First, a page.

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Props are suddenly big business. Once viewed as mostly a marketing tool for sportsbooks, player props are catching up to more liquid markets like point spread and game total in popularity. ESPN’s David Purdum reported in April 2022 that point spread, money line, and total bets comprised just 11% of legs in same-game parlays during the 2021 NFL season. Jay Croucher, former head of trading at PointsBet, noted a similar spike in player prop volume.

As is the case with other markets, the NFL is king when it comes to player props, at least in the United States. NFL props are still incomparably illiquid compared to the larger markets mentioned above. Still, the increased popularity of props has led to a slightly more real market than how it was five years ago, and it’s beneficial to understand how that market functions if you’re hoping to beat the books long term.

At ETR, we spend all week fine-tuning our projections to identify spots to attack and bets to post for our subscribers. That’s the purely mathematical side of beating the props market, the science of it. However, understanding market dynamics is also critical. Today, we’ll discuss how sportsbooks set their player props, what it means when two sportsbooks differ, which books are the sharpest for props, and more. We’ll also detail how the market has changed in recent years and what it means for the future. Let’s get right to it.



Ask someone in the betting field which is the sharpest sportsbook in the world and you will hear a lot about Pinnacle, Betcris, and Circa Sports. Those are market-making books taking the highest limits in the world and moving off the action on their own book. They originate their own lines and numbers, while many others just copy after some level of price discovery has taken place (or they undergo their own price discovery at limits so low that many pros don’t even bother).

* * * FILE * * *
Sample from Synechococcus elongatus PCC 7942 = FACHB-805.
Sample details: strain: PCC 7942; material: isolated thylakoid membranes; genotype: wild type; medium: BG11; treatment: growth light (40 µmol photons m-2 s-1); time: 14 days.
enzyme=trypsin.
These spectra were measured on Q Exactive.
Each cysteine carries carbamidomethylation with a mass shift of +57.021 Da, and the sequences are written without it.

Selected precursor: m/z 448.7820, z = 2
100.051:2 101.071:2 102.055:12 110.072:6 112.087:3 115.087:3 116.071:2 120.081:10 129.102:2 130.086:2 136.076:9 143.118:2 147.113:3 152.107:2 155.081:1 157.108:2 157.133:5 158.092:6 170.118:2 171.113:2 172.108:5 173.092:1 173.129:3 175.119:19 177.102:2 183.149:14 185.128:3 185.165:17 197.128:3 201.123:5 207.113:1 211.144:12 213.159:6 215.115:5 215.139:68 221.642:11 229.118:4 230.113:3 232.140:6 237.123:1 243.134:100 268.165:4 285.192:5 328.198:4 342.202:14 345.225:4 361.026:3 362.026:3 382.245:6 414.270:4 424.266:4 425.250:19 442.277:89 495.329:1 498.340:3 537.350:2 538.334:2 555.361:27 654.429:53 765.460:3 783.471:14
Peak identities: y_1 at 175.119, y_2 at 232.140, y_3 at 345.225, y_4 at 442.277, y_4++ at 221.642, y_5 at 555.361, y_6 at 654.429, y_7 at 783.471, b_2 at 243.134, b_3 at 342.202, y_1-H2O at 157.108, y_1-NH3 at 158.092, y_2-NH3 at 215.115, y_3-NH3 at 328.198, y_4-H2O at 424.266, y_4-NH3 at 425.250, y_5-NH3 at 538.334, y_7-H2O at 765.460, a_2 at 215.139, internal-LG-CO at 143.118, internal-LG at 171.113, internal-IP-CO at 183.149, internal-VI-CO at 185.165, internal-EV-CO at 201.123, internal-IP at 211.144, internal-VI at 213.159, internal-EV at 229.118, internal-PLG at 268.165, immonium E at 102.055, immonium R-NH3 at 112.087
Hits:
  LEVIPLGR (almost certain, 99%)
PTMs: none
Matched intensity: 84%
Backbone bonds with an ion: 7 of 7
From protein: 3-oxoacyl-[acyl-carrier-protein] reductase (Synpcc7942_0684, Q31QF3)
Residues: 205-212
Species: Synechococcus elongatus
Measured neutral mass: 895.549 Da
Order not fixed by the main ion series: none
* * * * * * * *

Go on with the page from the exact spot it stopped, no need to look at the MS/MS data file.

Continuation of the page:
However, those are not the sharpest books for props. Those books often have a very limited prop sheet that they post later in the week. They simply don’t care as much about props when they are taking such high limits on main markets.

In truth, there is no sharp book for props, at least in the same way there is for sides and totals. The “top-down method” — in which a bettor picks one sharp book as their source of truth and looks for different lines on other books — isn’t really possible with props. The offering is too large every week for one book to efficiently price them all, so they just minimize their liability by implementing low limits. With that being said, some books are necessarily more efficient than others, and Caesars and FanDuel are likely the two standouts among domestic sportsbooks. Caesars in particular typically allows at least $500 limits for sharp accounts, even on openers, and significantly more for untagged accounts. Those limits for player props are fairly unprecedented — perhaps only by DraftKings early in the 2021 season — and lead to sharper lines and a quicker move toward efficiency than what you’d see on DK, despite them getting their numbers from the same source.

Caesars also moves very aggressively on action, so it’s easy to tell when someone has placed a big bet on something by just comparing the juice on Caesars vs. DK. It’s worth mentioning that Caesars sometimes moves too aggressively and you can sometimes get very strong prices fading an initial move if you have conviction. Another caveat with Caesars is that they review larger bets, which makes it very difficult to bet there if you are tailing someone with market influence because the line will likely move while your bet is being reviewed. In other words, Caesars is likely the best domestic book for prop originators and holds value as an indicator because of that, but it’s less useful if you are simply following someone else’s plays.

FanDuel originates their own numbers separate from DK, Caesars, and MGM (who outsource their origination from the same place), and then they undergo price discovery, admittedly at not-terribly-high limits to start. FanDuel does usually respectable limits for most accounts, especially closer to game time.

Many prominent offshores also use an identical tool to set their player prop lines. Limits on an individual site may not be stellar, but when you have a handful of books setting their lines at the same number and juice, you can get down pretty decently when you like a play. This is a very popular way to get down among serious prop bettors and has relatively good lines as a result.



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